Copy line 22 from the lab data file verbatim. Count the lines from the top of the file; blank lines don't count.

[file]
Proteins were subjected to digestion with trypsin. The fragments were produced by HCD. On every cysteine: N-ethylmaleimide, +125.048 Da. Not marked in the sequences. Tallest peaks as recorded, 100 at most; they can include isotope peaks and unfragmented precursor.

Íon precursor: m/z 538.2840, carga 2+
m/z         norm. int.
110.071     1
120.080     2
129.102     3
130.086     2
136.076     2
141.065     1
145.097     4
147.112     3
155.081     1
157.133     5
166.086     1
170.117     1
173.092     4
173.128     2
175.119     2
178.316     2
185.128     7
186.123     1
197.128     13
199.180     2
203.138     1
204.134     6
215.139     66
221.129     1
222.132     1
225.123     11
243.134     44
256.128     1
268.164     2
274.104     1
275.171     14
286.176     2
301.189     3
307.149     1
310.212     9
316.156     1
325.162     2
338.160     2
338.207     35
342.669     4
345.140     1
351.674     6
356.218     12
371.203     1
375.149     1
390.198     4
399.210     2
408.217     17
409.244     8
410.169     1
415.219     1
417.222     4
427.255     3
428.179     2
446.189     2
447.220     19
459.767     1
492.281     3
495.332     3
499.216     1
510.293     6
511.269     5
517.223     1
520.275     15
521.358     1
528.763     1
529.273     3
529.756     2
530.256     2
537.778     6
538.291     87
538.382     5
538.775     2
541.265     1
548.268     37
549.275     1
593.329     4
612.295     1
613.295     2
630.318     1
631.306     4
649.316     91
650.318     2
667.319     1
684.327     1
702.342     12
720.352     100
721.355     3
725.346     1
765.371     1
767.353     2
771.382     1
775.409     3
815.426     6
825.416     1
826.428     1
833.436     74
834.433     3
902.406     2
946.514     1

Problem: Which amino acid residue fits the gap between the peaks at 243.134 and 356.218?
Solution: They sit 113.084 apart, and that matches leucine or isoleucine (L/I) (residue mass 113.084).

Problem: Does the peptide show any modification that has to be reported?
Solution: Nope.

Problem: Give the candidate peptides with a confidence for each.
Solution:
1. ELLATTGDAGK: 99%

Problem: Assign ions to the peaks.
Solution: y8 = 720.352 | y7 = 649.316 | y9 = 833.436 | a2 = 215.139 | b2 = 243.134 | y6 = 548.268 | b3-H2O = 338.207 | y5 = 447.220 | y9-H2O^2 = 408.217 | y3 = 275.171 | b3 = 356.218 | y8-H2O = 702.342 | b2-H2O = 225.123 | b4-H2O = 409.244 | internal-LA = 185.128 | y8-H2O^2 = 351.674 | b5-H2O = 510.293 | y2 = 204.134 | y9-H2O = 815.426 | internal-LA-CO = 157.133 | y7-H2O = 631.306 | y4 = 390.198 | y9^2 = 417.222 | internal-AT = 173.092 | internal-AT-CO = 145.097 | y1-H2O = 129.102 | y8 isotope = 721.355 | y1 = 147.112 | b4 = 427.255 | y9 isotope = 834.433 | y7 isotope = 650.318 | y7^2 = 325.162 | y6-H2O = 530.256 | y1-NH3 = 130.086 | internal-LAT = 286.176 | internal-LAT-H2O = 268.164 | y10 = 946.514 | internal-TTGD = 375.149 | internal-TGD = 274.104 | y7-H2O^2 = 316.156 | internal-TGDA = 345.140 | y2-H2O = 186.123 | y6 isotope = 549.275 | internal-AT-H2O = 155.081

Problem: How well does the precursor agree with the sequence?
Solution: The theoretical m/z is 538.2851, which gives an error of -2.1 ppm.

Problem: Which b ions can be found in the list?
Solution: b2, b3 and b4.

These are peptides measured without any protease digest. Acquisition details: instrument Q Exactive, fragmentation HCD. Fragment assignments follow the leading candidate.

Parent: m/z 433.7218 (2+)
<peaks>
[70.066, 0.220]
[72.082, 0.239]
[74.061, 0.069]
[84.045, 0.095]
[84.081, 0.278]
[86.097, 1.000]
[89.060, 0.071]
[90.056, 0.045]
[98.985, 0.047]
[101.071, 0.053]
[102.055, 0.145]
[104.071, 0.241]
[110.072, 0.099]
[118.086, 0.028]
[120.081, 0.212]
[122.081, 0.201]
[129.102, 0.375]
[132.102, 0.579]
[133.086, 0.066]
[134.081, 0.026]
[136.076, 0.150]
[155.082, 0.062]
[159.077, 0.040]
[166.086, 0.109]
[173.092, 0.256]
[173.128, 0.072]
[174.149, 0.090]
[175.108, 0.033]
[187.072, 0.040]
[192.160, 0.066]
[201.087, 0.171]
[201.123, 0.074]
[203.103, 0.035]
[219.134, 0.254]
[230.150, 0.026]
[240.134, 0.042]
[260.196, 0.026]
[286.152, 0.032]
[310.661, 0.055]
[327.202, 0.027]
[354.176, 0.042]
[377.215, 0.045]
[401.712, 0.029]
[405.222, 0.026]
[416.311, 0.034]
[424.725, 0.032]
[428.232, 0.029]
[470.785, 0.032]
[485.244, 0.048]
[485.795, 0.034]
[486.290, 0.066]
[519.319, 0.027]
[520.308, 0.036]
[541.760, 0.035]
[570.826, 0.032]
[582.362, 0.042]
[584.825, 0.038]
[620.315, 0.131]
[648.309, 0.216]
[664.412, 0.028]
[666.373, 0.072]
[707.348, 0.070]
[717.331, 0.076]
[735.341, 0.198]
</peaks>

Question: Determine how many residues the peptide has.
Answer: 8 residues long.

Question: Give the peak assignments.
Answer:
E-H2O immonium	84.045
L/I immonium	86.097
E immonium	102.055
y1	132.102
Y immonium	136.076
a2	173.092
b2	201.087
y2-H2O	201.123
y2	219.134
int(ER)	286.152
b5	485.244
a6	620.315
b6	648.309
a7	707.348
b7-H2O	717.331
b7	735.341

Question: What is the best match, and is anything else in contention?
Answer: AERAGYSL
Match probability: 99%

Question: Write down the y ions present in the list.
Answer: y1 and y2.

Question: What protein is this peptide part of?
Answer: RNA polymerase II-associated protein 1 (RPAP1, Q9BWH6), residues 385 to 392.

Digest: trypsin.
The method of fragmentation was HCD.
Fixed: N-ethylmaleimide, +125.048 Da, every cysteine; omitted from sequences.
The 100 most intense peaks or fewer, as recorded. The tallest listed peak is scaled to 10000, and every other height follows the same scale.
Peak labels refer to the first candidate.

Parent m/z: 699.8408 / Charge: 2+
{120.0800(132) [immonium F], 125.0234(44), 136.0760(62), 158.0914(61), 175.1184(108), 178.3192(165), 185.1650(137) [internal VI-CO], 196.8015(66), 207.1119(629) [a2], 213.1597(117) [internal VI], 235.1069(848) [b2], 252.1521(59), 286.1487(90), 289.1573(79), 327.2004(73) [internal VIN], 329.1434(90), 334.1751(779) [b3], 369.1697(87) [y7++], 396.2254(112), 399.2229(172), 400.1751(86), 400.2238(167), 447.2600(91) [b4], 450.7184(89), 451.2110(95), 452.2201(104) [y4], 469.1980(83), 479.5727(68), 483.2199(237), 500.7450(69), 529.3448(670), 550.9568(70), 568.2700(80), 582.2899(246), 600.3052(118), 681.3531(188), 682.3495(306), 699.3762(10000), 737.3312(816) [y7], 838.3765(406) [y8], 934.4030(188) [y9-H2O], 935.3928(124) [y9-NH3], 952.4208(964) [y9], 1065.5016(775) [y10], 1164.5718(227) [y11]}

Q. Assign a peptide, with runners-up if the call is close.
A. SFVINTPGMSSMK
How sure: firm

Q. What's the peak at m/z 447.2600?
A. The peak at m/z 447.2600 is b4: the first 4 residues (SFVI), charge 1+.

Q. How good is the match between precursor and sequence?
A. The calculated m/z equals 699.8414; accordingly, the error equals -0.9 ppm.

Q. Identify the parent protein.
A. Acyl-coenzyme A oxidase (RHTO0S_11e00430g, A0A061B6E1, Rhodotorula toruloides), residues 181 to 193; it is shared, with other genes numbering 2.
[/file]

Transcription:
197.128     13